What a vast train of actual and possible motives enter into the history of a man, who has been incited to destroy the life of another? Can you tell how much in these there was of apprehended justice and how much of inordinate selfishness? how much of sudden passion, and how much of rooted depravity? how much of intolerable provocation, and how much of spontaneous wrong? how much of that sudden insanity which {722} hurries the mind into a certain action by a sort of incontinence of nature almost without any assignable motive, and how much of incurable habit? Consider the uncertainty of history. Do we not still dispute whether Cicero were more a vain or a virtuous man, whether the heroes of ancient Rome were impelled by vain glory or disinterested benevolence, whether Voltaire were the stain of his species, or their most generous and intrepid benefactor? Upon these subjects moderate men perpetually quote upon us the impenetrableness of the human heart. Will moderate men pretend that we have not a hundred times more evidence upon which to found our judgment in these cases, than in that of the man who was tried last week at the Old Bailey? This part of the subject will be put in a striking light, if we recollect the narratives that have been written by condemned criminals. In how different a light do they place the transactions that proved fatal to them, from the construction that was put upon them by their judges? And yet these narratives were written under the most awful circumstances, and many of them without the least hope of mitigating their fate, and with marks of the deepest sincerity. Who will say that the judge with his slender pittance of information was more competent to decide upon the motives, than the prisoner after the severest scrutiny of his own mind? How few are the trials which an humane and a just man can read, terminating in a verdict of guilty, without feeling an uncontrolable repugnance against the verdict? If there be any sight more humiliating than all others, it is that of {723} a miserable victim acknowledging the justice of a sentence, against which every enlightened reasoner exclaims with horror.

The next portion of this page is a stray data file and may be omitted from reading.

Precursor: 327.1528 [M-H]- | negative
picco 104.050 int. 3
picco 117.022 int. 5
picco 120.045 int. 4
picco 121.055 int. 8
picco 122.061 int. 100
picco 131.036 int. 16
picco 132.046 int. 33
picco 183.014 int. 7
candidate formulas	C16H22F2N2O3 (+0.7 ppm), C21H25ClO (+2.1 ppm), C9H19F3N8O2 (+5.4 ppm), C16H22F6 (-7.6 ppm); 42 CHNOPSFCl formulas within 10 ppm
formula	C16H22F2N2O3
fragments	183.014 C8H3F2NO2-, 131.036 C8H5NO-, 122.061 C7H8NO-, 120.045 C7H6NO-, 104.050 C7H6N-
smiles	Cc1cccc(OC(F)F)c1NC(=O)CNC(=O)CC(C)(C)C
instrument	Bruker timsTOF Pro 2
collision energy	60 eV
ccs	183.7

But this is not all. The motive, when ascertained, is only a subordinate part of the question. The point upon which only society can equitably animadvert, if it had any jurisdiction in the case, is a point, if possible, still more inscrutable than that of which we have been treating. A legal inquisition into the minds of men, considered by itself, all rational enquirers have agreed to condemn. What we want to ascertain is, not the intention of the offender, but the chance of his offending again. For this purpose we reasonably enquire first into his intention. But, when we have found this, our task is but begun. This is one of our materials, to enable us to calculate the probability of his repeating his offense or being imitated by others. Was this an habitual state of his mind, or was it a crisis in his history likely to remain an unique? What effect has experience produced on him, or what likelihood is there that the uneasiness and suffering that attend the perpetration of eminent wrong may have worked a salutary change in his mind? Will he hereafter be placed in circumstances that shall propel him to the same enormity? Precaution is in the nature of things a step in the highest degree precarious. Precaution that consists in inflicting injury on another, will at all times be odious to an equitable mind. Meanwhile be it observed, that all which has been said upon the uncertainty of crime, tends to aggravate the injustice {724} of coercion for the sake of example. Since the crime upon which I animadvert in one man can never be the same as the crime of another, it is as if I should award a grievous penalty against persons with one eye, to prevent any man in future from putting out his eyes by design.